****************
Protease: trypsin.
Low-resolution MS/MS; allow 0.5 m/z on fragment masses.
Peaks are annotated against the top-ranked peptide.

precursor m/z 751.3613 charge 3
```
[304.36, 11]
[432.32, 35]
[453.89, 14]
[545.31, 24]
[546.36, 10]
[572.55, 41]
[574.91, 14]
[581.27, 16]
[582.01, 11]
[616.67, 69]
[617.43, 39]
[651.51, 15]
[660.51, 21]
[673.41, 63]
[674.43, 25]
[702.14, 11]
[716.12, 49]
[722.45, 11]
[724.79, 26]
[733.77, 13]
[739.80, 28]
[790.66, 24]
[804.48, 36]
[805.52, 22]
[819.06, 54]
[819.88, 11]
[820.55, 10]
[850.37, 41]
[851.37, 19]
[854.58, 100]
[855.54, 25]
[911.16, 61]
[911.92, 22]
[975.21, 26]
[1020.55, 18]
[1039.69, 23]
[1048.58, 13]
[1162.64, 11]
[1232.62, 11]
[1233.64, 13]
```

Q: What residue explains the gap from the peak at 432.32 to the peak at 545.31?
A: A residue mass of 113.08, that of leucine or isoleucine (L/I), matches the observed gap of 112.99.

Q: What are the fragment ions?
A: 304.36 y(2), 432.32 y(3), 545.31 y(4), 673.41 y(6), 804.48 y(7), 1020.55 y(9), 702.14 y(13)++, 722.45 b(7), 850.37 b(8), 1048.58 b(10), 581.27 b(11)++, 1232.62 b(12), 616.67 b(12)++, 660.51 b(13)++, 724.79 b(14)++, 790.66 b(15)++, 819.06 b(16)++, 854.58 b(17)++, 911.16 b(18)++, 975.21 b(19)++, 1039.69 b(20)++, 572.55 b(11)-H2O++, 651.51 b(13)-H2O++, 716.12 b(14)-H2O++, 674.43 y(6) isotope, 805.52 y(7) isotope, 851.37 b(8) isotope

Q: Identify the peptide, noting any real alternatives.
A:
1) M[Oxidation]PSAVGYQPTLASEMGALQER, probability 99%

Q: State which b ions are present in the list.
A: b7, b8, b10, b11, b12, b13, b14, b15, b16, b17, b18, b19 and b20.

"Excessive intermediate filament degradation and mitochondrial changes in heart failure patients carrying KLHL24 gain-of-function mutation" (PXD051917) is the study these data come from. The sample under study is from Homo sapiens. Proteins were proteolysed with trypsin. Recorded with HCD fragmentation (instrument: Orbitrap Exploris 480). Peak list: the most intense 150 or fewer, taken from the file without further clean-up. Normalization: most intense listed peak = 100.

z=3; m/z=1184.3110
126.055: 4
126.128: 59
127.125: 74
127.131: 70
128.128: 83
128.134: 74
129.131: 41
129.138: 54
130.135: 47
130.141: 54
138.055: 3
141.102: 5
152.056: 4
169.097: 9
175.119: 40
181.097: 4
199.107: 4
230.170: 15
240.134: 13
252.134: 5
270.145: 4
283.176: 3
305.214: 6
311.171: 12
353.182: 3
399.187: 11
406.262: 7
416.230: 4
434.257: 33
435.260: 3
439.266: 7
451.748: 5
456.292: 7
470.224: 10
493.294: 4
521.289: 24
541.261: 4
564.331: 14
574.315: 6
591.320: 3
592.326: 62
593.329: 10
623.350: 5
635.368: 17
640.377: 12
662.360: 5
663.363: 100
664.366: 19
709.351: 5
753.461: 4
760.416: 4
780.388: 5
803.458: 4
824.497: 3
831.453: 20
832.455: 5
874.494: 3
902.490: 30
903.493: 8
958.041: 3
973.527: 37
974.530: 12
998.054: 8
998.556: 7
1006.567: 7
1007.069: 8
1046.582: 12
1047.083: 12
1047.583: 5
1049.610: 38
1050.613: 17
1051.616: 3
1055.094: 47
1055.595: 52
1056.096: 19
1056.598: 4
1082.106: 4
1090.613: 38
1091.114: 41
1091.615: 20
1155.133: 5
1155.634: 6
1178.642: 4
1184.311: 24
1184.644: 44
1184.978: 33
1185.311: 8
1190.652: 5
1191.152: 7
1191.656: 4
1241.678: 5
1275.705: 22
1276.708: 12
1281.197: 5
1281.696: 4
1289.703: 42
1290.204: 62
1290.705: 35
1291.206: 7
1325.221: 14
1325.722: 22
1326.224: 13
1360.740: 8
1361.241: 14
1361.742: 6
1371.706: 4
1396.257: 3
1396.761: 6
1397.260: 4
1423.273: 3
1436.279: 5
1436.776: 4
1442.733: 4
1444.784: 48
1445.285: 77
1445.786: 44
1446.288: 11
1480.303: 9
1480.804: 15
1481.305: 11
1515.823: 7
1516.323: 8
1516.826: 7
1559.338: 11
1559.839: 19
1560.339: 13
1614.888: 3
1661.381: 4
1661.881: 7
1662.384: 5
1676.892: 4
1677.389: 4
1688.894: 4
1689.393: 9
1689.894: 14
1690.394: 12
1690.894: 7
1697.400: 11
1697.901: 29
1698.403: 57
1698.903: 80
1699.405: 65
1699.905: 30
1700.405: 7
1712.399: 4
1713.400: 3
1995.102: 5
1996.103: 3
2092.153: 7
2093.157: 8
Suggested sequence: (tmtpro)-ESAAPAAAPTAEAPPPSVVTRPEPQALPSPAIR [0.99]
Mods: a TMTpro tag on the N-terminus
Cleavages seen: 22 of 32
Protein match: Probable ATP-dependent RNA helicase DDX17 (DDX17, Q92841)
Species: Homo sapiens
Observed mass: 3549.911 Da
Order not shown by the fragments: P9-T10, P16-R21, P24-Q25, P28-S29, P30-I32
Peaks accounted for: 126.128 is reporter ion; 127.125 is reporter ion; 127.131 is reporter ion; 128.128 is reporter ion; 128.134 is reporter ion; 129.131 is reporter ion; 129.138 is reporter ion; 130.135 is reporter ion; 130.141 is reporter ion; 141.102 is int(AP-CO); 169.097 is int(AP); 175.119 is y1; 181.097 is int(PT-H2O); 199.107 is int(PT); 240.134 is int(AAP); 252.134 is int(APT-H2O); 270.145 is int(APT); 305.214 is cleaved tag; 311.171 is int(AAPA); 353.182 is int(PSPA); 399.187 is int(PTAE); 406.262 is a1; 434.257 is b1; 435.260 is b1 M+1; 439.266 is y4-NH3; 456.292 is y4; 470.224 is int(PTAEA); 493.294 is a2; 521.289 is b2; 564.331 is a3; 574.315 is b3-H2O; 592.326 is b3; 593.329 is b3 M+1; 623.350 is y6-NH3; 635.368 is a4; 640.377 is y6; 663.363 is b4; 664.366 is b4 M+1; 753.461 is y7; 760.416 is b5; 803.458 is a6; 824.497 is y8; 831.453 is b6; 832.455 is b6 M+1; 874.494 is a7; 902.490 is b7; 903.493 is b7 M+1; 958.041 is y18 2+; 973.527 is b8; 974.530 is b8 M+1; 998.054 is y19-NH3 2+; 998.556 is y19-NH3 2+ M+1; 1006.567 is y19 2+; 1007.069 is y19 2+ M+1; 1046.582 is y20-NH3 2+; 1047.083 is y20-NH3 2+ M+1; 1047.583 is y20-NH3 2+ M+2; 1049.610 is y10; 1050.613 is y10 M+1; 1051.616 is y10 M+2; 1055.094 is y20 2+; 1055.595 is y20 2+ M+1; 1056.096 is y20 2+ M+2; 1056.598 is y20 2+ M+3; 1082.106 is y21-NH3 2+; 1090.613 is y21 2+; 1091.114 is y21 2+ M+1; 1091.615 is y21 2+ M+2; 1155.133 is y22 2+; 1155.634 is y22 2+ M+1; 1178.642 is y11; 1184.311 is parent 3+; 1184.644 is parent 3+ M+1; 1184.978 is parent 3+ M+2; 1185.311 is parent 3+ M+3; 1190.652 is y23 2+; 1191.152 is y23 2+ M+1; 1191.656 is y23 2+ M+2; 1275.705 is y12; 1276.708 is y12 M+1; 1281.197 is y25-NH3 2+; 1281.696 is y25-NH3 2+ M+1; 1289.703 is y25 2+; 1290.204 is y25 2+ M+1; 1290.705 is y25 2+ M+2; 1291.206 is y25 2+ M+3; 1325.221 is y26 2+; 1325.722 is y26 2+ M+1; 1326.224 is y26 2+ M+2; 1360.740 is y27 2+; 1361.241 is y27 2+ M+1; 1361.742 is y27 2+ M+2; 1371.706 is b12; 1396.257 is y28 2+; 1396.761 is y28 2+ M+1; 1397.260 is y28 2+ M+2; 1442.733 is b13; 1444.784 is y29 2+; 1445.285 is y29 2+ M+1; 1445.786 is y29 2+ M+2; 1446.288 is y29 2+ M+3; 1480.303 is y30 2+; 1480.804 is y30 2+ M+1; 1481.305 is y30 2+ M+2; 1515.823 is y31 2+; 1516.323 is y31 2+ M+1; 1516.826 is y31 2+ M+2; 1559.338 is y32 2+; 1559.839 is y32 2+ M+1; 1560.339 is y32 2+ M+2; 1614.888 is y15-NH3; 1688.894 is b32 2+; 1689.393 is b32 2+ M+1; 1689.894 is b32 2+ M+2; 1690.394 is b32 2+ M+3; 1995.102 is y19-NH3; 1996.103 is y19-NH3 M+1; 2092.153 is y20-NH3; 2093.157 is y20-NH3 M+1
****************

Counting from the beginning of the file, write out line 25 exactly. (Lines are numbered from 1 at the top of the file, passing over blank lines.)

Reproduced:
[733.77, 13]